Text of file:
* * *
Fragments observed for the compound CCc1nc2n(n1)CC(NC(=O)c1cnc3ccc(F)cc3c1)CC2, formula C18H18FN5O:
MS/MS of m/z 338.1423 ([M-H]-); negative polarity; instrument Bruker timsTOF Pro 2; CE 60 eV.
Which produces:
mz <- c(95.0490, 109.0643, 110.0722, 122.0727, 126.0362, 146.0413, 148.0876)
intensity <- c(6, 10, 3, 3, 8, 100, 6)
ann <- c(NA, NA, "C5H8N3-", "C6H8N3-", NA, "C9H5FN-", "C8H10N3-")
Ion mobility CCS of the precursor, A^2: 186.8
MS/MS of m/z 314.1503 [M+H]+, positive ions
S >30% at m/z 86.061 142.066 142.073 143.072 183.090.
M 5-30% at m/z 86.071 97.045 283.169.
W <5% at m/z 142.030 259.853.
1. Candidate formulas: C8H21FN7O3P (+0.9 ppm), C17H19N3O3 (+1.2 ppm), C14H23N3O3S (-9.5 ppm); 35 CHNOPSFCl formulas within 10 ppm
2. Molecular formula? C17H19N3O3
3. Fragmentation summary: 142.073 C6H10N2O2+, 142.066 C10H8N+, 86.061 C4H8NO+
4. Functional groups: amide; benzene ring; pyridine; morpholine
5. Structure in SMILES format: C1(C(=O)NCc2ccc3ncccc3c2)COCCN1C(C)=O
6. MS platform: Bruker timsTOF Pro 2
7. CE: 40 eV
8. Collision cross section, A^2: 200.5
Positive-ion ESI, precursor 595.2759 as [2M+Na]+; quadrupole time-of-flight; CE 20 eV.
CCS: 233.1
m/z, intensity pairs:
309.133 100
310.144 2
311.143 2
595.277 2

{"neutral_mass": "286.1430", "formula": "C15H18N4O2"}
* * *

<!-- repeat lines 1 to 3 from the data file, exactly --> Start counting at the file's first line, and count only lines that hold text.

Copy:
Fragments observed for the compound CCc1nc2n(n1)CC(NC(=O)c1cnc3ccc(F)cc3c1)CC2, formula C18H18FN5O:
MS/MS of m/z 338.1423 ([M-H]-); negative polarity; instrument Bruker timsTOF Pro 2; CE 60 eV.
Which produces: